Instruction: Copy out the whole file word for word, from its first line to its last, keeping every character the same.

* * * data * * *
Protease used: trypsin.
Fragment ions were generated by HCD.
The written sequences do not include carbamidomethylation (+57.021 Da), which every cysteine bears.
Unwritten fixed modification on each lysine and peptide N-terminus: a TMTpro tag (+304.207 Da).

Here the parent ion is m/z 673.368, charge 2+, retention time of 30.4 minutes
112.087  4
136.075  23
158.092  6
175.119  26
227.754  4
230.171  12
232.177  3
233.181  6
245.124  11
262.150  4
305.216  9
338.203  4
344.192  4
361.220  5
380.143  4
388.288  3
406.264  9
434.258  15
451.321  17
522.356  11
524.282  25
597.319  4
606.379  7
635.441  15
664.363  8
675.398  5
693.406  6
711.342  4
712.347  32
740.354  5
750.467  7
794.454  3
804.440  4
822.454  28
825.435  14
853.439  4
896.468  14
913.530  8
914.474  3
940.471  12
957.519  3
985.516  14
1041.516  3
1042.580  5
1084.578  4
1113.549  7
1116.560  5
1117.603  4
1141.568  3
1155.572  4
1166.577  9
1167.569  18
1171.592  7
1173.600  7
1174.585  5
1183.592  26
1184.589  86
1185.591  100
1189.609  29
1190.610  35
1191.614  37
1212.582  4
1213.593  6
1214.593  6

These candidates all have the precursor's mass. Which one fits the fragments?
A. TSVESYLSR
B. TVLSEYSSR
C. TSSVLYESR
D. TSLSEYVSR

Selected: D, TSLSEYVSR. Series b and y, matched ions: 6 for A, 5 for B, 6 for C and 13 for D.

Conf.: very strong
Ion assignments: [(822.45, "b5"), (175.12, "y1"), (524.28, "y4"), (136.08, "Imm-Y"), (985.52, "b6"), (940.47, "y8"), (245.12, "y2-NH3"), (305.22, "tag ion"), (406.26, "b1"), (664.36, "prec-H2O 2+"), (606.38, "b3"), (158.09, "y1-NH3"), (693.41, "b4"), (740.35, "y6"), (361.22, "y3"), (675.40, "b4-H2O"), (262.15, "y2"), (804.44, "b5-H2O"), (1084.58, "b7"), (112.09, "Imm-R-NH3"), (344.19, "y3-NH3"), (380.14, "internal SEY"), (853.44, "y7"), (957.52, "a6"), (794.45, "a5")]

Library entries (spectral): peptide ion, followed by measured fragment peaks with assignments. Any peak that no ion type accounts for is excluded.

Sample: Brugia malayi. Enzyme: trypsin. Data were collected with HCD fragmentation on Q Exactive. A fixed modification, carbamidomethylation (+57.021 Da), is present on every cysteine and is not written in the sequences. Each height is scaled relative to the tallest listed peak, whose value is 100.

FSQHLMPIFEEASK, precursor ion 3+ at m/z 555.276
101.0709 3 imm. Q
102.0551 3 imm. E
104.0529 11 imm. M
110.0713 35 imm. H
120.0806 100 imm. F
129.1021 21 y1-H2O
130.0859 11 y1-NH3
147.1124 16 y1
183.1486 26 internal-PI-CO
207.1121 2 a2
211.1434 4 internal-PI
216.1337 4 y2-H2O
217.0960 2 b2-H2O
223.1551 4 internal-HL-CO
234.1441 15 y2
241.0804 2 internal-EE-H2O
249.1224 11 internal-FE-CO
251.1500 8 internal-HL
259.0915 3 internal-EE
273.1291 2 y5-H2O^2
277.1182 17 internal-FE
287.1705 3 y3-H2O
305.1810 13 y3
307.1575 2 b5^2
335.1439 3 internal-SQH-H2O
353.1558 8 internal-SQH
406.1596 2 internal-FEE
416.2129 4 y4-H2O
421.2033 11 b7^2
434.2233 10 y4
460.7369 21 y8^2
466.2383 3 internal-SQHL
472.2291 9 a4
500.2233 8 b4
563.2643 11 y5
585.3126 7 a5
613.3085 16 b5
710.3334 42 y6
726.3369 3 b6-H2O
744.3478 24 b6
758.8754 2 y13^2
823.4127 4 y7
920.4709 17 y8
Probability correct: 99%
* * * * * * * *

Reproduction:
Protease used: trypsin.
Fragment ions were generated by HCD.
The written sequences do not include carbamidomethylation (+57.021 Da), which every cysteine bears.
Unwritten fixed modification on each lysine and peptide N-terminus: a TMTpro tag (+304.207 Da).

Here the parent ion is m/z 673.368, charge 2+, retention time of 30.4 minutes
112.087  4
136.075  23
158.092  6
175.119  26
227.754  4
230.171  12
232.177  3
233.181  6
245.124  11
262.150  4
305.216  9
338.203  4
344.192  4
361.220  5
380.143  4
388.288  3
406.264  9
434.258  15
451.321  17
522.356  11
524.282  25
597.319  4
606.379  7
635.441  15
664.363  8
675.398  5
693.406  6
711.342  4
712.347  32
740.354  5
750.467  7
794.454  3
804.440  4
822.454  28
825.435  14
853.439  4
896.468  14
913.530  8
914.474  3
940.471  12
957.519  3
985.516  14
1041.516  3
1042.580  5
1084.578  4
1113.549  7
1116.560  5
1117.603  4
1141.568  3
1155.572  4
1166.577  9
1167.569  18
1171.592  7
1173.600  7
1174.585  5
1183.592  26
1184.589  86
1185.591  100
1189.609  29
1190.610  35
1191.614  37
1212.582  4
1213.593  6
1214.593  6

These candidates all have the precursor's mass. Which one fits the fragments?
A. TSVESYLSR
B. TVLSEYSSR
C. TSSVLYESR
D. TSLSEYVSR

Selected: D, TSLSEYVSR. Series b and y, matched ions: 6 for A, 5 for B, 6 for C and 13 for D.

Conf.: very strong
Ion assignments: [(822.45, "b5"), (175.12, "y1"), (524.28, "y4"), (136.08, "Imm-Y"), (985.52, "b6"), (940.47, "y8"), (245.12, "y2-NH3"), (305.22, "tag ion"), (406.26, "b1"), (664.36, "prec-H2O 2+"), (606.38, "b3"), (158.09, "y1-NH3"), (693.41, "b4"), (740.35, "y6"), (361.22, "y3"), (675.40, "b4-H2O"), (262.15, "y2"), (804.44, "b5-H2O"), (1084.58, "b7"), (112.09, "Imm-R-NH3"), (344.19, "y3-NH3"), (380.14, "internal SEY"), (853.44, "y7"), (957.52, "a6"), (794.45, "a5")]

Library entries (spectral): peptide ion, followed by measured fragment peaks with assignments. Any peak that no ion type accounts for is excluded.

Sample: Brugia malayi. Enzyme: trypsin. Data were collected with HCD fragmentation on Q Exactive. A fixed modification, carbamidomethylation (+57.021 Da), is present on every cysteine and is not written in the sequences. Each height is scaled relative to the tallest listed peak, whose value is 100.

FSQHLMPIFEEASK, precursor ion 3+ at m/z 555.276
101.0709 3 imm. Q
102.0551 3 imm. E
104.0529 11 imm. M
110.0713 35 imm. H
120.0806 100 imm. F
129.1021 21 y1-H2O
130.0859 11 y1-NH3
147.1124 16 y1
183.1486 26 internal-PI-CO
207.1121 2 a2
211.1434 4 internal-PI
216.1337 4 y2-H2O
217.0960 2 b2-H2O
223.1551 4 internal-HL-CO
234.1441 15 y2
241.0804 2 internal-EE-H2O
249.1224 11 internal-FE-CO
251.1500 8 internal-HL
259.0915 3 internal-EE
273.1291 2 y5-H2O^2
277.1182 17 internal-FE
287.1705 3 y3-H2O
305.1810 13 y3
307.1575 2 b5^2
335.1439 3 internal-SQH-H2O
353.1558 8 internal-SQH
406.1596 2 internal-FEE
416.2129 4 y4-H2O
421.2033 11 b7^2
434.2233 10 y4
460.7369 21 y8^2
466.2383 3 internal-SQHL
472.2291 9 a4
500.2233 8 b4
563.2643 11 y5
585.3126 7 a5
613.3085 16 b5
710.3334 42 y6
726.3369 3 b6-H2O
744.3478 24 b6
758.8754 2 y13^2
823.4127 4 y7
920.4709 17 y8
Probability correct: 99%